Audio version at: https://youtu.be/0-GdamjSfWE
Three of the last seven words of Jesus, sayings from the cross, are in today’s lesson. They’re only found in John’s Gospel, and numbered 3, 5 and 6 in the traditional list.
Prepare to Listen. Use this prayer from Ps 116 to prepare to hear the gospel: I love the LORD, because he has heard my voice and my supplications.
Prayerfully Read John 19:25b-30
Meanwhile, standing near the cross of Jesus were his mother, and his mother’s sister, Mary the wife of Clopas, and Mary Magdalene. 26When Jesus saw his mother and the disciple whom he loved standing beside her, he said to his mother, ‘Woman, here is your son.’ 27Then he said to the disciple, ‘Here is your mother.’ And from that hour the disciple took her into his own home. 28After this, when Jesus knew that all was now finished, he said (in order to fulfil the scripture), ‘I am thirsty.’ 29A jar full of sour wine was standing there. So they put a sponge full of the wine on a branch of hyssop and held it to his mouth. 30When Jesus had received the wine, he said, ‘It is finished.’ Then he bowed his head and gave up his spirit.
“I am thirsty,” cried Jesus from the cross. This is the same Jesus who, three times in John, invited those who thirst to come to him and drink and never be thirsty again. How can the One who offered to quench our thirst forever become thirsty? How can Jesus, who gave living water, cry from the cross, ‘I thirst’? I’ll admit, I find it surprising, even shocking. But there it is, Jesus, on the cross, complaining of thirst.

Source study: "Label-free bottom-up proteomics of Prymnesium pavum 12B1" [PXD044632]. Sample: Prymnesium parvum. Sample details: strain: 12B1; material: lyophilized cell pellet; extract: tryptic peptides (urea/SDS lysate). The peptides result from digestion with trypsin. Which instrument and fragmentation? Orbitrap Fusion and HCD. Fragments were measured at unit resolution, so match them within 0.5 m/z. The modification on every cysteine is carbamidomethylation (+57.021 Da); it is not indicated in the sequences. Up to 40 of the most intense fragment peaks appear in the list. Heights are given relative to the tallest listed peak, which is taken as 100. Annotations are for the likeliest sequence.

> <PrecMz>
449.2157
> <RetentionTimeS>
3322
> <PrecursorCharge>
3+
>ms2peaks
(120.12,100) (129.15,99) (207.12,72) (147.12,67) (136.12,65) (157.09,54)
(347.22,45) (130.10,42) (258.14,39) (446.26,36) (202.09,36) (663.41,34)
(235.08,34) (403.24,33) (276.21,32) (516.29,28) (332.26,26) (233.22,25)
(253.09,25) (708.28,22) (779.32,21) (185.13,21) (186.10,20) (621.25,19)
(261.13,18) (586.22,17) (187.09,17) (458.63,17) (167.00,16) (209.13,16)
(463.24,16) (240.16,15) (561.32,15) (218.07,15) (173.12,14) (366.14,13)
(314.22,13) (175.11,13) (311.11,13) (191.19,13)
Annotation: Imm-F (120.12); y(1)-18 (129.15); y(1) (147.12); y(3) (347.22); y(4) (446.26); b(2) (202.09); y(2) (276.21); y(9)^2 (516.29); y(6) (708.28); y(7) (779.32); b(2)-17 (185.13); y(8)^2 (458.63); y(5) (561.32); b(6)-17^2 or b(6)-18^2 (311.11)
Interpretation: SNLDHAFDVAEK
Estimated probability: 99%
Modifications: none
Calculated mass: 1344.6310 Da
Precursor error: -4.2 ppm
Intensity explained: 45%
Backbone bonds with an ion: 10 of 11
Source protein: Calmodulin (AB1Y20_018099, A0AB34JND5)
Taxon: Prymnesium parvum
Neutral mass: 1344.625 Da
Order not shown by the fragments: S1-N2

John’s explanation is also unsatisfying. He said it was to fulfill scripture, but what scripture? There are two possibilities (Ps 22:14-15 and 69:21) but neither are an exact match. This mystery of what scripture, underlines the mystery of the Son of God, the one who is both fully God and fully human, and also thirsts. We’re pulled into the mystery of the Incarnation, of God becoming human flesh. Not mystery in the sense of a problem to be solved, but mystery in the sense of something far greater than we’ll ever comprehend or imagine or control.
Since John has a penchant for hiding spiritual meanings in literal matters, we need think symbolically, seeking a spiritual meaning in Jesus’ complaint. Hauerwas writes, “The work of the Son, the thirst of the Son through the Spirit, is nothing less than the Father’s thirst for us” . The Father thirsts to restore, redeem the whole world. Therefore, Jesus, as he stated to Peter at his arrest, was willing to drink ‘the cup’ his Father gave him (Jn 18:11), indeed thirsted to drink it to its final dregs, so that we may never thirst. His final cry, “It is finished,” is a victory cry. Did he no longer thirst? I wonder.
What do you think Jesus thirsted for? What do you thirst for today?
Respond to Jesus
Lord Jesus you thirsted to fulfill God’s plan to quench our thirst, satisfy our desire for you, a desire we often ignore or fail to recognize. Make me aware today of my thirst for you and lead me to the right waters. Amen.
Go live obediently in the world, with your thirst for God and salvation for the world.
 Hauerwas, Stanley. Cross-shattered Christ. 2004, p. 77 (emphasis mine)
Reflection on Scripture has been a constant in my life ever since I can remember. Reflecting on Jesus in the Gospels has become a necessity to get Jesus right. Join me in reading John to see Jesus more clearly this Lent.